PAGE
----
On July 12, on the feast of the Holy Major Apostles Peter and Paul we had a beautiful liturgical celebration in our temple. St. George’s Rector, Archpriest Igor Tarasov served the Divine Liturgy.
After the reading from the Holy Gospel he preached a sermon:

“Today we celebrate feast of the Holy Major Apostles Peter and Paul. We finished St. Peter’s, or Apostolic fast, and now it is time to rejoice and celebrate the Apostolic feast. We should note that we do not have a fast before every holy day. Only four feasts in our calendar are preceded by a period of fasting, Holy Pascha, the Nativity of Christ, the Dormition of the Mother of God, and today’s feast of St. Peter and Paul. It is not accidental. In this way the Church reminds us of the most important persons in the history of our salvation: our Lord Jesus Christ, to whom we dedicate our fasts before the Nativity and before His Resurrection, Most Holy Mother of God, and Holy Apostles. Although today’s feast is not so great as, for instance, Holy Transfiguration of Christ, we have a fast before it. And that fast we finished yesterday. We kept the Apostolic fast in order to prepare for the Apostolic feast. We honored the works and endeavors of the Holy Apostles. And today we honor their blessed memory, celebrating the day of the two Major Disciples of Christ, St. Peter and St. Paul.”
“Almost everything about those two men was different. They had different background, different level of education, different personalities. The ways they came to believe in Christ was also different. We may recall that Holy Apostle Peter was one of the twelve Disciples called by our Lord Jesus Christ to follow Him. St. Peter was one of the first-called. He left his fishing nets on the banks of the Sea of Galilee and followed Christ. He was with his Master almost until the end of Jesus’ mission. We know that Peter showed some weakness, got scared when Jesus was taken into custody. He renounced His Teacher three times. But we also know that later Jesus forgave His close Disciple and entrusted to him the care of the Church. Very different was the way of St. Paul. He was first the persecutor of Christians, an enemy of Christ, one of the zealous Pharisees wishing to destroy the Disciples of Jesus. Paul did not follow Christ while the Messiah was on the earth. He persecuted His Disciples after Jesus ascended into heaven. Yet Paul was made worthy to become a major Apostle. Being on his way to the city of Damascus Paul received a revelation from God. It completely changed his life. He turned into a zealous follower of Jesus whom he persecuted before. Paul became a hard laborer in the field of Christ, a fervent preacher of Christianity, an Apostle of the Gentiles.”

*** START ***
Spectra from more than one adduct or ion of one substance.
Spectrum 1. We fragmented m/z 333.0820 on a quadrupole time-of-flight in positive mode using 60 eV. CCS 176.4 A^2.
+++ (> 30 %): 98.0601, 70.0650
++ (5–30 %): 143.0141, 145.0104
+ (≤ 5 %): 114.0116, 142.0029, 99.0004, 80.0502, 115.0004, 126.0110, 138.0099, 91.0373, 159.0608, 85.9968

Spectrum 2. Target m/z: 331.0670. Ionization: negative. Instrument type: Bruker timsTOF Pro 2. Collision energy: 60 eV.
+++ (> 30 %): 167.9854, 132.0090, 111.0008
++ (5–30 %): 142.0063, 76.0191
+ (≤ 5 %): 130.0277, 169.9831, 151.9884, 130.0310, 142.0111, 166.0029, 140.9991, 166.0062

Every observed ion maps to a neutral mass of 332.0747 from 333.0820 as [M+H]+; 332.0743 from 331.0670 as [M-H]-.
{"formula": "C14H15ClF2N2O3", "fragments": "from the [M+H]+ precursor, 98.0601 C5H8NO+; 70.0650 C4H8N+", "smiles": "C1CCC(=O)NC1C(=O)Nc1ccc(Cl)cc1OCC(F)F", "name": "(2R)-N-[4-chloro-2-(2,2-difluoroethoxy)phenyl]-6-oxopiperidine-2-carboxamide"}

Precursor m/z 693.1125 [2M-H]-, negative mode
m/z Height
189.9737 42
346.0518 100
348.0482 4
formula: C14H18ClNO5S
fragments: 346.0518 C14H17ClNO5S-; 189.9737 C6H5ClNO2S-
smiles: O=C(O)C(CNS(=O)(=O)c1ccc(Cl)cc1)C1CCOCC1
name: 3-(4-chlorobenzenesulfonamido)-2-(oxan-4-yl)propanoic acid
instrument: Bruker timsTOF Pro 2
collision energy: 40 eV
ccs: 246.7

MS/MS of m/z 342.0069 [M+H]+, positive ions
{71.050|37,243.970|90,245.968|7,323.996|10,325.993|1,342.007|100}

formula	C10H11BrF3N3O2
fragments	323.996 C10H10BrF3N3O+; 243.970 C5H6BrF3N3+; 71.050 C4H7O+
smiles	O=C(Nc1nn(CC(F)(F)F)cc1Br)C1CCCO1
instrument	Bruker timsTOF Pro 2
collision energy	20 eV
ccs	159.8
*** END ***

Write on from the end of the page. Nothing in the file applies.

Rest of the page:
“As I said, almost everything was different about those two men. Yet one thing they had in common – their firm and profound faith in the Lord Jesus Christ. This faith made them holy, it made them capable of so many endeavors. That faith finally led both of them to the same purpose – to be with their beloved Teacher, Lord Jesus Christ. It made them die for Christ on the same day in the capital city of Rome, the very day we celebrate their memory today. This is why the Church does not separate those two holy men. We almost never honor them separately, for you do not hear about any Orthodox temple dedicated to St. Peter or St. Paul separately. Only in Rome where they both ministered and martyred, there are two different basilicas of St. Peter and of St. Paul (which are presently Catholic). And we know that there is St. Paul Cathedral in London (which is Protestant).”
“Holy Scripture can tell us about the labors and endeavors of the Holy Apostles. Today’s Epistle lesson enumerates many works made, many tortures undergone and many dangers experienced by St. Paul (2 Cor. 11, 21-12, 9). St. Paul without praising himself, but very specifically describes that saying that compared to other Apostles he is “in labors more abundant, in stripes above measure, in prisons more frequently, in deaths often” (2 Cor. 11, 23). He then says that he will not boast in these heroic things. But he is trying to say that his true worthiness is that he was caught up to the third heaven, to paradise and “heard inexpressible words, which it is not lawful for a man to utter” (2 Cor. 12, 3).”

After the Liturgy dismissal the Rector and altar servers performed the rite of glorification before the icon of the Apostles in the middle of the church. They have sung the troparion, kontakion and magnification of the Saints.

4th Sunday after Pentecost

On July 6, on the 4th Sunday after Pentecost and on the feast of the Icon of Our Lady of Vladimir we had a nice celebration at St. George Church. The Divine Liturgy was served by our Rector, Archpriest Igor Tarasov. Following the Scripture lessons the Rector preached a homily:

“In today’s Epistle lesson St. Paul is reasoning about such things as freedom and slavery. Recently we celebrated Independence Day, an American national holiday commemorating acquiring freedom and sovereignty of this nation from the slavery to the British Empire. But even after getting independence the American society knew such thing as slavery. In a number of American states people had other men and women as slaves. The society had to undergo a painful process of Civil War to end that shameful practice of slavery.”